Beneath the surface: On the significance of the underground and underwater landscapes in selected documentaries by Werner Herzog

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Magdalena Kempna-Pieniążek

Abstract

Werner Herzog’s films grow out of landscapes. The frames opening his works very often present landscapes whose role goes beyond illustrative or informative functions. Analyzing films such as Encounters at the End of the World, Cave of Forgotten Dreams, and Into the Inferno, the text reconstructs the meanings inscribed in Herzog’s underground and underwater landscapes. The journey beneath the surface of spaces dominated by nature usually constitutes an equivalent of the journey into culture in the director’s works. In a sense, they are films laced with reflection about experiencing landscapes. What is more, Herzog undertakes his reflections in the realm of documentary cinema, which is firmly entangled with the category of truth. Entering a landscape is therefore a way of reaching truth for the director—however, not objective but “poetic” and “ecstatic” truth, which, according to the creator, has a much more significant quality than mundane facts.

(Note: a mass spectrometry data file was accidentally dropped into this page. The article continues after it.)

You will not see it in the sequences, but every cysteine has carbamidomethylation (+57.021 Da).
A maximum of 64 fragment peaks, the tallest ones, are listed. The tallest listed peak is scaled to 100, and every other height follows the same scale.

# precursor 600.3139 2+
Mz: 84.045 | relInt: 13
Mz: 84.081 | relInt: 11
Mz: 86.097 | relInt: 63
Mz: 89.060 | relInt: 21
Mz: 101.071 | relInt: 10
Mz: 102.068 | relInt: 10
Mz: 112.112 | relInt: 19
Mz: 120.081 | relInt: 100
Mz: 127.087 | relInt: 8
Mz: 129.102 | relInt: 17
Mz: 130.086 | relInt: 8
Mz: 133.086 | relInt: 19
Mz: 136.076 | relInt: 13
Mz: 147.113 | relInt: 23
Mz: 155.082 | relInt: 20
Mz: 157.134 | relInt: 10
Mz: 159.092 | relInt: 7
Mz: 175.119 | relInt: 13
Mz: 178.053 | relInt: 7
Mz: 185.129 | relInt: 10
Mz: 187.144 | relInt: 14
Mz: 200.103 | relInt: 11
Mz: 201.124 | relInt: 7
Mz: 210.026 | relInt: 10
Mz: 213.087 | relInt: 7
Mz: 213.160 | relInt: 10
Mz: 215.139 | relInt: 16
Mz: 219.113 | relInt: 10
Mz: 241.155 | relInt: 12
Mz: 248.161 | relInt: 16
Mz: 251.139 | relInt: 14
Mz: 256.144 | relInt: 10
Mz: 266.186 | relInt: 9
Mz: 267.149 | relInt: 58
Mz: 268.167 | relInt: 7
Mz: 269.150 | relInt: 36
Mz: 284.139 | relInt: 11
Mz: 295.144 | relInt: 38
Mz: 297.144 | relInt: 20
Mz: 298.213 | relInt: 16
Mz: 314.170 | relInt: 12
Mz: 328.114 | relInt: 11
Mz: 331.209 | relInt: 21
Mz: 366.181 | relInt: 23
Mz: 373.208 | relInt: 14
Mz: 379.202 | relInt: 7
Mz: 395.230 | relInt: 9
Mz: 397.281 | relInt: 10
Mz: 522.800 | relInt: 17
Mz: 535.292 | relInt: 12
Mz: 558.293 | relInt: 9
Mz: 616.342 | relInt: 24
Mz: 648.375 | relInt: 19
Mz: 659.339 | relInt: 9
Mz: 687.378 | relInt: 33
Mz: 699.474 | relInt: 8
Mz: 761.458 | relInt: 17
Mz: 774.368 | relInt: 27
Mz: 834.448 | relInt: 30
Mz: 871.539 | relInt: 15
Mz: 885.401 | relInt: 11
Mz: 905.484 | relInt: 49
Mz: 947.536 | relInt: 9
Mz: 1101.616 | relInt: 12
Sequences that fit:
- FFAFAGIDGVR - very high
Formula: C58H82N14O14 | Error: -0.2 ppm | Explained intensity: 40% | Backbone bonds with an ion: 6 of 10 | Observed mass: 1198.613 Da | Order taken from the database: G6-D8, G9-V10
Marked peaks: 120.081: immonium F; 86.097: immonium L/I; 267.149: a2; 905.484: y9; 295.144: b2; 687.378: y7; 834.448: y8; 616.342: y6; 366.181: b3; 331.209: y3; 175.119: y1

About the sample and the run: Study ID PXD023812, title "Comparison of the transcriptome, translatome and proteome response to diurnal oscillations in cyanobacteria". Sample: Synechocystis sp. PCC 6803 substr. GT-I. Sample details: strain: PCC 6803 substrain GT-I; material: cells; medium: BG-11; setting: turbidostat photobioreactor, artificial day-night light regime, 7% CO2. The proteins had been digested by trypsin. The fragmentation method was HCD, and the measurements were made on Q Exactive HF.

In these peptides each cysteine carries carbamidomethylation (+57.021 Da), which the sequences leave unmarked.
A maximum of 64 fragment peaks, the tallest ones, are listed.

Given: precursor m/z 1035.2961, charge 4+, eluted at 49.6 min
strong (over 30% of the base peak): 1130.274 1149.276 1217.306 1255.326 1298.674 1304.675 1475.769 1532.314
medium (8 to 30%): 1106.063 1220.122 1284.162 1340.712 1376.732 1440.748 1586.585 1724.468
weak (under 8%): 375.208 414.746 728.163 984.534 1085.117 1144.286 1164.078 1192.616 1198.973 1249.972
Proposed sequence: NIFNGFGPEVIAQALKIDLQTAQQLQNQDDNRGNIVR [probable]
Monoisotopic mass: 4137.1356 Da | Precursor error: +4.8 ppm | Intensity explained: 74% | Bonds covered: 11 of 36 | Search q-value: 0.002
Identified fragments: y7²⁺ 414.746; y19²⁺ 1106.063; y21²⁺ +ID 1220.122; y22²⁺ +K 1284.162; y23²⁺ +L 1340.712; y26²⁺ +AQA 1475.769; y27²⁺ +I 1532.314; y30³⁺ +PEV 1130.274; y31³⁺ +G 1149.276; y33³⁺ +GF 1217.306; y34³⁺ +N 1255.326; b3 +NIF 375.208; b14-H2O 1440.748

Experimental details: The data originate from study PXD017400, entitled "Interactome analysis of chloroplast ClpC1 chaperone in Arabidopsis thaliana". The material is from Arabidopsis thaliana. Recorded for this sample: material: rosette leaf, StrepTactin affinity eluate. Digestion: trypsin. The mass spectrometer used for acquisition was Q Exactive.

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How to Cite
Kempna-Pieniążek, M. (2020). Beneath the surface: On the significance of the underground and underwater landscapes in selected documentaries by Werner Herzog. Polish Journal of Landscape Studies, 3(6), 121-129. https://doi.org/10.14746/pls.2020.6.8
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References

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